A view to the Northwest from the saddle just below Ruby Peak.
Here is a good shot of the 13,058′ monster Mt. Owen. Big.
I love being in the ‘high’ and ‘back’ country. Stunning, Inspiring, Perfect.
Tim gets a few extra feet of vertical on top of Afley Peak.
Cascade Mountain in the foreground. Augusta Mountain and Mineral Point loom.
The weather on this day was brilliant, perfect, and inspiring.
We had planned on an early 6:00am start to this adventure, but at the last minute Tim had something come up which delayed our start until 2:00pm. We knew we would have perfect weather for the outing, but I was a little unsure about doing one or two of the technical parts of the ridge in the dark. I am very ‘out of my element’ on anything approaching technical. Exposure and I do not get along well. Tim did a very good job being patient and coaching me through the early technical sections. (To give you an idea of how ‘bad’ I am on this stuff: some of you who know this ridge are probably saying right now: “What technical sections?”) Once it got dark on ‘No Name Ridge’ though, I mentally froze up on the last scramble section. We turned around and went down a basin instead of heading up and over Purple Mountain. Had we gone up and over the last summit, we would have been back to the other car in about a total of 7 hours. With my ‘shaking-in-my-boots’ and ‘petrified brain’ though, we ended up taking much longer to get back to the other car. We eventually made it though, both very tired and happy to eat a bit more food after a long day. Tim and I now have another shared experience on the epic trails and peaks around the Gunnison Valley. Thanks for a good summer of training buddy… your positive mindset everyday helped me dramatically. Here’s to a good remainder of the fall. Train well. Live well. DC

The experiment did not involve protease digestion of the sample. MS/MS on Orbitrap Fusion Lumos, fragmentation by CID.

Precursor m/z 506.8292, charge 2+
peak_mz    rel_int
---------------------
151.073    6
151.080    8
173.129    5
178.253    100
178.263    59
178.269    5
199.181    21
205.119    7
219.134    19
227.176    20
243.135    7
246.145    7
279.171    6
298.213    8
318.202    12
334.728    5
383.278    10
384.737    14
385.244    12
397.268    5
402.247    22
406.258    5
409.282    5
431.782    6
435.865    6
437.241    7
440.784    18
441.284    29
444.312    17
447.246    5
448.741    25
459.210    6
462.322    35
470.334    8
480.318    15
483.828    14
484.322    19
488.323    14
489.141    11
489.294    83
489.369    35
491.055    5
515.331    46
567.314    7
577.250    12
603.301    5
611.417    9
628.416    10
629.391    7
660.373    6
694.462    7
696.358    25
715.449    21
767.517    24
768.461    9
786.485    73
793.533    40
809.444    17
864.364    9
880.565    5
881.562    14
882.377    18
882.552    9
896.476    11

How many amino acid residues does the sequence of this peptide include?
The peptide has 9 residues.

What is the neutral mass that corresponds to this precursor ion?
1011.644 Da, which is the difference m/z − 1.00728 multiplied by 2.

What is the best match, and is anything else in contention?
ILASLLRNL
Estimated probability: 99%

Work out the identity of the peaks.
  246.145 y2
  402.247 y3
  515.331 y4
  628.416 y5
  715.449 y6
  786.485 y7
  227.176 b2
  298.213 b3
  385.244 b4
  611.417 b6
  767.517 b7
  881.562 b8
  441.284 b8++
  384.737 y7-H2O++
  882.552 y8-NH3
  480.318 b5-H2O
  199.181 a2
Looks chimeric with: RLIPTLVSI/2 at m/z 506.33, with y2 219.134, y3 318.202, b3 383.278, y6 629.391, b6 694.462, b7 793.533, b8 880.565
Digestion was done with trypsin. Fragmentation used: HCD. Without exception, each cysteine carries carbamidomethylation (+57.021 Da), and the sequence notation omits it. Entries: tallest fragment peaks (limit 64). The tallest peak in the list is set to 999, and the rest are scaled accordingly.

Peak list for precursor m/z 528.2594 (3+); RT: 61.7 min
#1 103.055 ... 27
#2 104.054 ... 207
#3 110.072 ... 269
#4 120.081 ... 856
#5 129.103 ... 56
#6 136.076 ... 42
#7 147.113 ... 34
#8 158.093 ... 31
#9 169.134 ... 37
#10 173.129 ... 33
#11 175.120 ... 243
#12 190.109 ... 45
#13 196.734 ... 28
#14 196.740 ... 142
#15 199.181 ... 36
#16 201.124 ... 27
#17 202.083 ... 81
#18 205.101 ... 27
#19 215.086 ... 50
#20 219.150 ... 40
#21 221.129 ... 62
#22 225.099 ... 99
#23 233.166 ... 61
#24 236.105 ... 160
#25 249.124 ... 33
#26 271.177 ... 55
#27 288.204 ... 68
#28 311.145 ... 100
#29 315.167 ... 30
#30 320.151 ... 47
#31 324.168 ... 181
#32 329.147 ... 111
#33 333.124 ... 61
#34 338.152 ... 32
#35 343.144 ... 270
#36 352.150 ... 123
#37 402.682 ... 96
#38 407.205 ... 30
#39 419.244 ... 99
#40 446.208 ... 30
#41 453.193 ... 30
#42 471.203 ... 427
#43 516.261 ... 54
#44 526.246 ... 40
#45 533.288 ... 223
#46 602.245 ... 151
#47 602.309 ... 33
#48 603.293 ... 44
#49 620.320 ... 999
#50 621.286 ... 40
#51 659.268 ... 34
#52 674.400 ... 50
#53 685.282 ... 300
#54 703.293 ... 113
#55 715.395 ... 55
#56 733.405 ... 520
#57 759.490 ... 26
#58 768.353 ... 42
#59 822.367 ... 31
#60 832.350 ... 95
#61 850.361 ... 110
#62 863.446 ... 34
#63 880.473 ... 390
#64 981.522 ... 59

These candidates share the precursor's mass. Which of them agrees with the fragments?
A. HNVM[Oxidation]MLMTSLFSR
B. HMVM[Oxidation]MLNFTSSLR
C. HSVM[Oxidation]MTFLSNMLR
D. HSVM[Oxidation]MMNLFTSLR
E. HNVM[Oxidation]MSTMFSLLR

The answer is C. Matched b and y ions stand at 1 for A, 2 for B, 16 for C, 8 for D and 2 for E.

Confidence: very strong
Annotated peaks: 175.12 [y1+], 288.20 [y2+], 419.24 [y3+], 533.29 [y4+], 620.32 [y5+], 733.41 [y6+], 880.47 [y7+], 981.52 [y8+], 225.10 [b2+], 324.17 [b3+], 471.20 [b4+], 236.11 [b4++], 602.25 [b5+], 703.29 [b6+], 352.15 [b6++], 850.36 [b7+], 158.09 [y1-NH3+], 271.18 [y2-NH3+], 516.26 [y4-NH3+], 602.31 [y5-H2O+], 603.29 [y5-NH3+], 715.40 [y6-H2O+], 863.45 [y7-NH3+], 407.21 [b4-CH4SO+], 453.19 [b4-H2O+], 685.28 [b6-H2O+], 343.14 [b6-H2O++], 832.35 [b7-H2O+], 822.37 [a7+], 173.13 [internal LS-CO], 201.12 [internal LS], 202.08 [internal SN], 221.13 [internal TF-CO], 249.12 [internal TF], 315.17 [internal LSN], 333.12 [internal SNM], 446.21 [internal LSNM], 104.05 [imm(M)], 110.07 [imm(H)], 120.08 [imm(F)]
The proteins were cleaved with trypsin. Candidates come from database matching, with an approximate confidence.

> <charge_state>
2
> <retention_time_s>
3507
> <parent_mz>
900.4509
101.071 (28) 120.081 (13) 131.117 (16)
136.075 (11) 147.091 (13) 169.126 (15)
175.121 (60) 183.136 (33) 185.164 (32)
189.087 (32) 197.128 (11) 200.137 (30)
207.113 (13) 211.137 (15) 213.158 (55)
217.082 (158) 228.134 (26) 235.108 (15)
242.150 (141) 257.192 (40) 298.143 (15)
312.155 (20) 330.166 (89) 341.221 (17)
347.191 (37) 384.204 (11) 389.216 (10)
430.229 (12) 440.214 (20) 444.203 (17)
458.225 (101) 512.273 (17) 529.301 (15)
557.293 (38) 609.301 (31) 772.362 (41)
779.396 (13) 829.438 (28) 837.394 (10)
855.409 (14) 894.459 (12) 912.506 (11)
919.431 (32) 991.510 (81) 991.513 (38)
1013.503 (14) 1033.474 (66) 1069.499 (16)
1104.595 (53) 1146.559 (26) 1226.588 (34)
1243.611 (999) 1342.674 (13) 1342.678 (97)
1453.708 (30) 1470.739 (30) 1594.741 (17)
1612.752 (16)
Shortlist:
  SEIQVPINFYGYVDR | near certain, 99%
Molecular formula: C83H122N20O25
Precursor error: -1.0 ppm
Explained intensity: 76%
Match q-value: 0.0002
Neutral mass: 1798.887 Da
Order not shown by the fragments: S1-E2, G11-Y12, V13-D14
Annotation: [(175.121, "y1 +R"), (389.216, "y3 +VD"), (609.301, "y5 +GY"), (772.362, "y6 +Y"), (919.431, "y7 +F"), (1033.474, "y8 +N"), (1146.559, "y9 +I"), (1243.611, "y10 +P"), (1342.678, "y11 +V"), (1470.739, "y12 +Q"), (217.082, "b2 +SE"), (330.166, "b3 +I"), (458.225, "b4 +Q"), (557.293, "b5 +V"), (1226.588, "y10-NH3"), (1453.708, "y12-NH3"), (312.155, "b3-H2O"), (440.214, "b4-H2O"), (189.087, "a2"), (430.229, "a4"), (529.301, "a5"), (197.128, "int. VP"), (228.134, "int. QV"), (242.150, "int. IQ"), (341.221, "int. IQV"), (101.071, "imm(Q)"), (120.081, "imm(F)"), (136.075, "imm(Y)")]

Grand Teton 100 2010: 19:03:58